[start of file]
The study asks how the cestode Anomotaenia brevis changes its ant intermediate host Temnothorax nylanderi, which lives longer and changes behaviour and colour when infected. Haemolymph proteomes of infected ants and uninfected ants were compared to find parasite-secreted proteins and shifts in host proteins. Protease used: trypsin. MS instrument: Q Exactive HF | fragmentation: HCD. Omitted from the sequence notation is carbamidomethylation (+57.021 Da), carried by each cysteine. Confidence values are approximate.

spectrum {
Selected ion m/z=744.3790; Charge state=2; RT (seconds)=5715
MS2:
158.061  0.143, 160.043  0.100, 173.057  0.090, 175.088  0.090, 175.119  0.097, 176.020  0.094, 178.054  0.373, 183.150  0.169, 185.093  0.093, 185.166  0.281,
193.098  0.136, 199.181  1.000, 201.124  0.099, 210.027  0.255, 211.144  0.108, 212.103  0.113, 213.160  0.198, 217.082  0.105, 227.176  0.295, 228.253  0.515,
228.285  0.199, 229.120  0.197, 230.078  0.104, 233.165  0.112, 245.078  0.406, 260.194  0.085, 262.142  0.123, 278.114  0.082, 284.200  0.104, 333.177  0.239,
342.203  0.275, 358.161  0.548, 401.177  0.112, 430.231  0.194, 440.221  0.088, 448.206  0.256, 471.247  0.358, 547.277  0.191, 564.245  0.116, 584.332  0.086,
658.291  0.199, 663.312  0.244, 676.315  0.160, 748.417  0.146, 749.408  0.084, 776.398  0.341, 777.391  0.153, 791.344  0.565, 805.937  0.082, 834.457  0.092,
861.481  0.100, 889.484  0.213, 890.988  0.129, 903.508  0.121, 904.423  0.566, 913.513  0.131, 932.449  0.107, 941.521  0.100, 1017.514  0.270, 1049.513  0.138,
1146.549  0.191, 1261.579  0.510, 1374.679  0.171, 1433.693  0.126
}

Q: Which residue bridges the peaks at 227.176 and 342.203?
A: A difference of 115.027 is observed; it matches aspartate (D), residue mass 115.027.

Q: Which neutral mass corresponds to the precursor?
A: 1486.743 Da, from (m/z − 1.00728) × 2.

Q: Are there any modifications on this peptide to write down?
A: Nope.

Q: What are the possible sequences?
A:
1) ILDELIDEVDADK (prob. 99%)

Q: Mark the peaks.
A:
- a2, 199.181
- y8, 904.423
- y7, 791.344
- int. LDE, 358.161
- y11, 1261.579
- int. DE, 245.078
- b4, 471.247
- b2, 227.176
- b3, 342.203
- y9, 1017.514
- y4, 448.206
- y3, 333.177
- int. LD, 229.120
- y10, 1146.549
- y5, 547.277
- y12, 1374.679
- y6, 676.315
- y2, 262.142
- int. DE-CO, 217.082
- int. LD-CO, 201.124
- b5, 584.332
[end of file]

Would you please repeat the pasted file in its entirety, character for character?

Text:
The study asks how the cestode Anomotaenia brevis changes its ant intermediate host Temnothorax nylanderi, which lives longer and changes behaviour and colour when infected. Haemolymph proteomes of infected ants and uninfected ants were compared to find parasite-secreted proteins and shifts in host proteins. Protease used: trypsin. MS instrument: Q Exactive HF | fragmentation: HCD. Omitted from the sequence notation is carbamidomethylation (+57.021 Da), carried by each cysteine. Confidence values are approximate.

spectrum {
Selected ion m/z=744.3790; Charge state=2; RT (seconds)=5715
MS2:
158.061  0.143, 160.043  0.100, 173.057  0.090, 175.088  0.090, 175.119  0.097, 176.020  0.094, 178.054  0.373, 183.150  0.169, 185.093  0.093, 185.166  0.281,
193.098  0.136, 199.181  1.000, 201.124  0.099, 210.027  0.255, 211.144  0.108, 212.103  0.113, 213.160  0.198, 217.082  0.105, 227.176  0.295, 228.253  0.515,
228.285  0.199, 229.120  0.197, 230.078  0.104, 233.165  0.112, 245.078  0.406, 260.194  0.085, 262.142  0.123, 278.114  0.082, 284.200  0.104, 333.177  0.239,
342.203  0.275, 358.161  0.548, 401.177  0.112, 430.231  0.194, 440.221  0.088, 448.206  0.256, 471.247  0.358, 547.277  0.191, 564.245  0.116, 584.332  0.086,
658.291  0.199, 663.312  0.244, 676.315  0.160, 748.417  0.146, 749.408  0.084, 776.398  0.341, 777.391  0.153, 791.344  0.565, 805.937  0.082, 834.457  0.092,
861.481  0.100, 889.484  0.213, 890.988  0.129, 903.508  0.121, 904.423  0.566, 913.513  0.131, 932.449  0.107, 941.521  0.100, 1017.514  0.270, 1049.513  0.138,
1146.549  0.191, 1261.579  0.510, 1374.679  0.171, 1433.693  0.126
}

Q: Which residue bridges the peaks at 227.176 and 342.203?
A: A difference of 115.027 is observed; it matches aspartate (D), residue mass 115.027.

Q: Which neutral mass corresponds to the precursor?
A: 1486.743 Da, from (m/z − 1.00728) × 2.

Q: Are there any modifications on this peptide to write down?
A: Nope.

Q: What are the possible sequences?
A:
1) ILDELIDEVDADK (prob. 99%)

Q: Mark the peaks.
A:
- a2, 199.181
- y8, 904.423
- y7, 791.344
- int. LDE, 358.161
- y11, 1261.579
- int. DE, 245.078
- b4, 471.247
- b2, 227.176
- b3, 342.203
- y9, 1017.514
- y4, 448.206
- y3, 333.177
- int. LD, 229.120
- y10, 1146.549
- y5, 547.277
- y12, 1374.679
- y6, 676.315
- y2, 262.142
- int. DE-CO, 217.082
- int. LD-CO, 201.124
- b5, 584.332